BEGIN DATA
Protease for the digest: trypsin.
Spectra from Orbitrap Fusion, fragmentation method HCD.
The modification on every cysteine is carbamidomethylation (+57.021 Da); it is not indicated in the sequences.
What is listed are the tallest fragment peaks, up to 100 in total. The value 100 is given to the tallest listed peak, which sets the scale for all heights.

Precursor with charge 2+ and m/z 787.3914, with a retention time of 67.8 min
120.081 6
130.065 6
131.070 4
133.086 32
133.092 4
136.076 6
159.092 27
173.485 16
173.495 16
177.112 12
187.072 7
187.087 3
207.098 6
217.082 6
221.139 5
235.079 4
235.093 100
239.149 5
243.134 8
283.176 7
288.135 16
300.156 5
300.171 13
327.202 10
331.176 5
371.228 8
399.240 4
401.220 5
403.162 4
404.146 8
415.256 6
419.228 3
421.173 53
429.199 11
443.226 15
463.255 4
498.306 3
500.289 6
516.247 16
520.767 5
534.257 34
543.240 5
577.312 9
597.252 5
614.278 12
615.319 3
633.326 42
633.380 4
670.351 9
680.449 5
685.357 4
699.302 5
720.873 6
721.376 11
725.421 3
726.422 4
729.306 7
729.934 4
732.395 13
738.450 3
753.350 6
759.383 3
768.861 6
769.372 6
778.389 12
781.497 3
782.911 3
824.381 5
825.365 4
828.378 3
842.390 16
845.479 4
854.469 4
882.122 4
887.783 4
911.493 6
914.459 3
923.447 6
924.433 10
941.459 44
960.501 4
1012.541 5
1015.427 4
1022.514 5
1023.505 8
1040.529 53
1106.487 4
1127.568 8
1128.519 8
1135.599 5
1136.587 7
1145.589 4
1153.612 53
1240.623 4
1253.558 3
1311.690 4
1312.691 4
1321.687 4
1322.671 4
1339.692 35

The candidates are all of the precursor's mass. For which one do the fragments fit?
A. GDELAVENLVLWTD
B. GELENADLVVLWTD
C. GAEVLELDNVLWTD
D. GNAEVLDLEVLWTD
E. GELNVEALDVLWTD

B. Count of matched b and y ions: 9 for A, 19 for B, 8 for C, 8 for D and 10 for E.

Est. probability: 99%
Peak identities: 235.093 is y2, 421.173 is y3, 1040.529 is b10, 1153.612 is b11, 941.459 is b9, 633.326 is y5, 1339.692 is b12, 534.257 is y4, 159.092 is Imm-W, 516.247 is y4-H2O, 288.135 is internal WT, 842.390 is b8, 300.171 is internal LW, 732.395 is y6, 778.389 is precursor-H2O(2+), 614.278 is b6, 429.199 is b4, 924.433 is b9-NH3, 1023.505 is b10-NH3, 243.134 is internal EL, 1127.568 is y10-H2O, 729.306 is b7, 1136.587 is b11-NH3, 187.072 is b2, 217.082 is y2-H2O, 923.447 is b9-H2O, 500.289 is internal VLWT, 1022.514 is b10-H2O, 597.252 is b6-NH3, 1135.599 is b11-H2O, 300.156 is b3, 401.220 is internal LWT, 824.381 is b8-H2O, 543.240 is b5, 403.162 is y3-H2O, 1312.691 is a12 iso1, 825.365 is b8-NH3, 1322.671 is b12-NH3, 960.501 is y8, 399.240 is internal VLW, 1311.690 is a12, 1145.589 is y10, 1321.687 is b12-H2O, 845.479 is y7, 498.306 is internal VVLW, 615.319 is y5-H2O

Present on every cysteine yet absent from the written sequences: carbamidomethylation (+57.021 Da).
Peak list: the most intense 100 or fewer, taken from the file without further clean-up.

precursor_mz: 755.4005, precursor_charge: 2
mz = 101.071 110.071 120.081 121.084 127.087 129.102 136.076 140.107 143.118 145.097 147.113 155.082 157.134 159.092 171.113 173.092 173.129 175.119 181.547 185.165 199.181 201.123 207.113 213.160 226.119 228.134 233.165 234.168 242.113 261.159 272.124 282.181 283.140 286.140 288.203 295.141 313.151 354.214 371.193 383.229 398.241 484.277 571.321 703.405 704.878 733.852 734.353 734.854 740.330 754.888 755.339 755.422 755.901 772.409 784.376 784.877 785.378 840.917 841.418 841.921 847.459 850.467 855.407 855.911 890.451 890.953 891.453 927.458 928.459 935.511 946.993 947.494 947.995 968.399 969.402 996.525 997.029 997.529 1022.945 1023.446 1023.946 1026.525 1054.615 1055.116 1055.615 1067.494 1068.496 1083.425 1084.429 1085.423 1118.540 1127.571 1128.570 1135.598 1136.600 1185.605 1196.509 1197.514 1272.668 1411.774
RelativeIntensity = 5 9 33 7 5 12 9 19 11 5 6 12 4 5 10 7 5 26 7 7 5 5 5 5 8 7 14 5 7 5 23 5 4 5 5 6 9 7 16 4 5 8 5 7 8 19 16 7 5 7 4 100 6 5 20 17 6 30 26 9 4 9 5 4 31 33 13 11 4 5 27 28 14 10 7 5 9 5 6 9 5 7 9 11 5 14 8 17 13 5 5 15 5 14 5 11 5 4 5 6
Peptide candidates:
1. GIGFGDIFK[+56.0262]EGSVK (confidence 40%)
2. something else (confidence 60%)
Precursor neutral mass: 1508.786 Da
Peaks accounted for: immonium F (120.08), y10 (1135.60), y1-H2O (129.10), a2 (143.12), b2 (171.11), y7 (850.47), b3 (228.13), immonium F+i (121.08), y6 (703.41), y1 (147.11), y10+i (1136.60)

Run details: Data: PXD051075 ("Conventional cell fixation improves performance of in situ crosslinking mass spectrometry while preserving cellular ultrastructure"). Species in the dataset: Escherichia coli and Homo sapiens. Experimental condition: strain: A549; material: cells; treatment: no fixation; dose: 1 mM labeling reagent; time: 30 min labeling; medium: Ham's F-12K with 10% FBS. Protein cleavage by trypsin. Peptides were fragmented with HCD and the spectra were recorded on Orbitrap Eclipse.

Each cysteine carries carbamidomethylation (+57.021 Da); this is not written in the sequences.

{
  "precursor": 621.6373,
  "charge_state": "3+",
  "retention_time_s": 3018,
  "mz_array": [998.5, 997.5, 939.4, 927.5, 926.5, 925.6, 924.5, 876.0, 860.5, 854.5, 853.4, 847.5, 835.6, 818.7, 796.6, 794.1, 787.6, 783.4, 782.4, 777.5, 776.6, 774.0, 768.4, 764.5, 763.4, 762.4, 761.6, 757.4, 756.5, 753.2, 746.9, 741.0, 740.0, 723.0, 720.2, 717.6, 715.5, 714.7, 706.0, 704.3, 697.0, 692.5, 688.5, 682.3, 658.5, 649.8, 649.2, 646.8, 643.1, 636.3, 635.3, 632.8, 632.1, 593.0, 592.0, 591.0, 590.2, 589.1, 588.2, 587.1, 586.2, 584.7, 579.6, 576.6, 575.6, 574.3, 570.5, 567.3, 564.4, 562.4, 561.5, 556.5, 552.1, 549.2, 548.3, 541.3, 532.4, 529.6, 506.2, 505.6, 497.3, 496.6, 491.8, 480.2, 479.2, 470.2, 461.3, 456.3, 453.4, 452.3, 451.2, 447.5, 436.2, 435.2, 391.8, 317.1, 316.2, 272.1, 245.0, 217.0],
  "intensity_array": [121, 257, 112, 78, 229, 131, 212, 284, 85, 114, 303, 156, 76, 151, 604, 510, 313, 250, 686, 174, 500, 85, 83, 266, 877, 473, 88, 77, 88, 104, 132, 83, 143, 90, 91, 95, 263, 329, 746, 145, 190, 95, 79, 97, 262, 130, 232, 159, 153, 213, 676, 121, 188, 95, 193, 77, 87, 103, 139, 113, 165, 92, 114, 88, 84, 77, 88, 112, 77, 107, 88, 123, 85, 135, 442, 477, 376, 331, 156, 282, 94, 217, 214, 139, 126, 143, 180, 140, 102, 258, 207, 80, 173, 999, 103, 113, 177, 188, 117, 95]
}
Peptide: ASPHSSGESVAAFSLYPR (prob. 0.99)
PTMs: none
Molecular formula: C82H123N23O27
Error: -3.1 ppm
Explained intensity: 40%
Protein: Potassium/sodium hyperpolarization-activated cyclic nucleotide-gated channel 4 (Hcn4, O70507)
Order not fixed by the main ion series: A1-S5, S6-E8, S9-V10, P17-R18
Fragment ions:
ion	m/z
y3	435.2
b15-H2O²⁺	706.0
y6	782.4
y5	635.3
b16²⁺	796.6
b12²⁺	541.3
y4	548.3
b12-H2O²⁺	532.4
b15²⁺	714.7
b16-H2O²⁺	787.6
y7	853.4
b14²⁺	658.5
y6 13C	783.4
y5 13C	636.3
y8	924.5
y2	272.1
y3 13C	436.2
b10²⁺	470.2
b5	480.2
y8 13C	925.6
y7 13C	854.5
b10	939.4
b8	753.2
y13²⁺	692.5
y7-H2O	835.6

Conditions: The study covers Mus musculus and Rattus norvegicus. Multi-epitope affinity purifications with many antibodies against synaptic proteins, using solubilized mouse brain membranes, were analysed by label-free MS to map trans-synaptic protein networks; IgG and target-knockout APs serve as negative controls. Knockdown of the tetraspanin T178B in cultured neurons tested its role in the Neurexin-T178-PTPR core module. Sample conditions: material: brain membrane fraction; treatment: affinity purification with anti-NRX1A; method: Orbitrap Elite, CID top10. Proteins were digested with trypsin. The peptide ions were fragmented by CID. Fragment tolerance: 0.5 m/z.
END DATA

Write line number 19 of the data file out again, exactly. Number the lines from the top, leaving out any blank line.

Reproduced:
217.082 6